The Revd Janey Hiller explores how Advert presents an opportunity to reconsider our relationship to animals and God’s true intentions for all His creatures.
The idea of animals at Christmastime may conjure up images of cute puppies in pointy red hats and fluffy kittens popped into knitted stockings. Or perhaps even bring to mind some of the more elaborate pet costumes – reindeer, elf or santa – that seem to have become popular in recent years.
Those of us who have lived with animals in one way or another, know what it is to feel a special bond to a furry or feathered friend. They become a much-loved part of our families, our lives and our celebrations. So it’s natural to want to include them in all things Christmassy.
Sometimes, though, animal friends can become little extensions of our human selves. The growth of ‘pet influencers’ on social media is a recent phenomenon which portrays animals as having human-like lifestyles – playing dress-up with friends, going on lunch dates or trick-or-treating, lounging on the bed in a onesie – all aided by an industry which produces designer pet-wear and accessories to suit all manner of tastes.
The top ‘pet influencer’ on Instagram is jiffpom – a Pomeranian dog, who has over 30 million followers across various social media channels and who has (presumably with human help?!) posted hundreds of images and videos of his fluffy self in various poses and costumes, spawning a range of merchandise. The fact that jiffpom is a living, breathing, sentient being seems to be incidental to the marketable ‘product’ he (and many like him) have become.
Let’s move on to Picture 2
The traditional Nativity assembles into one ‘scene’ all the characters and storylines from the birth of Jesus narratives found in the gospels of Matthew and Luke. Mary, Joseph and the swaddled baby Jesus are surrounded by the angels, shepherds, magi and oh-so-many-animals!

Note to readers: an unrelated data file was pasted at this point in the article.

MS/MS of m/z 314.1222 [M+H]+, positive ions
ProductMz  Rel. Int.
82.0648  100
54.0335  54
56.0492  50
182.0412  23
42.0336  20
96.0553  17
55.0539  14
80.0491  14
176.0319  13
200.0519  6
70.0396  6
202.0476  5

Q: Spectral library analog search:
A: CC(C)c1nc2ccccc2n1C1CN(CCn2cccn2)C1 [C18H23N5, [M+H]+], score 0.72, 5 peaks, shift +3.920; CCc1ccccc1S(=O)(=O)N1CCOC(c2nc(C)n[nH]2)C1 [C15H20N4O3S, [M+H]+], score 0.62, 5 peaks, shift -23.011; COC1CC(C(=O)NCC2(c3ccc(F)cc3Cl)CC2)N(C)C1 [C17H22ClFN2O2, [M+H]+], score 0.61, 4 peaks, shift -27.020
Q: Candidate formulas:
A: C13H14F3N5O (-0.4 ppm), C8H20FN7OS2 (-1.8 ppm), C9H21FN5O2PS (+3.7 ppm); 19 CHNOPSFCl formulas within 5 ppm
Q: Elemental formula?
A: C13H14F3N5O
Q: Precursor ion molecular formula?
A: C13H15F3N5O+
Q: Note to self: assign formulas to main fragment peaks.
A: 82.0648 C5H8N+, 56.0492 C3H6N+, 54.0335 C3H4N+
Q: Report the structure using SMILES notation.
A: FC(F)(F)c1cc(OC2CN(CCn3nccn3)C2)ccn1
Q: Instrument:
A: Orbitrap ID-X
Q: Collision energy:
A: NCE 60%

The first thing to notice in this image is that the animals are just that – animals. The humble contrast to the images of ‘animals-as-comical-little-people’ above, is striking. The nativity animals participated in the story of Jesus’ birth not because they played a part set for them by humans; rather it was their very animal-ness that meant they could be an integral part in the story’s unfolding.
There was a relationship between the humans and the animals which involved the animals ‘working for’ the humans – the donkey, for example, was a beast of burden who brought Mary to Bethlehem. But, as the assembled scene shows, the humans and animals shared a mutuality of purpose in their participation; to be the first gathered worshippers of the God-child, Jesus.
This inclusivity of all flesh around the word-made-flesh is deeply profound. This symbolism is further emphasised by Jesus, the bread of life, having an animal feeding trough as his first resting place. The clean and the unclean come together in a radical redrawing of the boundaries around who can belong to God. Traditional nativities depict an ox and an ass; symbols of the people of Israel and the Gentiles respectively. Their inclusion in the nativity scene alongside each other and in close proximity to the holy family is a symbolic forward echo to the work of Christ in reconciling all creation.
How might we reflect on animals in the light of these two pictures?
In the Judaeo-Christian tradition, animals are afforded great dignity. God’s creativity is displayed in abundance through the multitude of animals, birds and sea creatures we share the earth with; all of which God created with joy and called ‘good’.
In biblical times, animals were a sign of prosperity and God’s blessing and were to be treated with honour. Animals are integral to the covenants God makes (for example the covenant with Noah was with his family and all the animals). And animals are part of the creation that groans in expectation for the redemptive plan God has for the world.
Let’s pause for a moment with a couple of questions for us to ponder over advent:
- What do these two images reveal to you about your relationship with animals?
- What do they tell you about what animals are really ‘for’ in God’s plan for his creation?
My prayer for us all leading into Christmas is that we can be inspired afresh by the animals in the nativity scene. That they will be our ‘pet influencers’! I pray that we will continue to reflect the humility of Christ and to nurture our inclusiveness towards all others. And as we busy ourselves with advent and Christmas activities, I pray that we will do so with a renewed and shared sense of purpose; namely that just like in the assembled nativity scene, each one of us is drawn together in the end to worship with joy and wonder the God-made-flesh, Jesus Christ. Amen.
The Revd Janey Hiller is an Ordained Minister and Pioneer Activist in the Anglican Diocese of Bristol.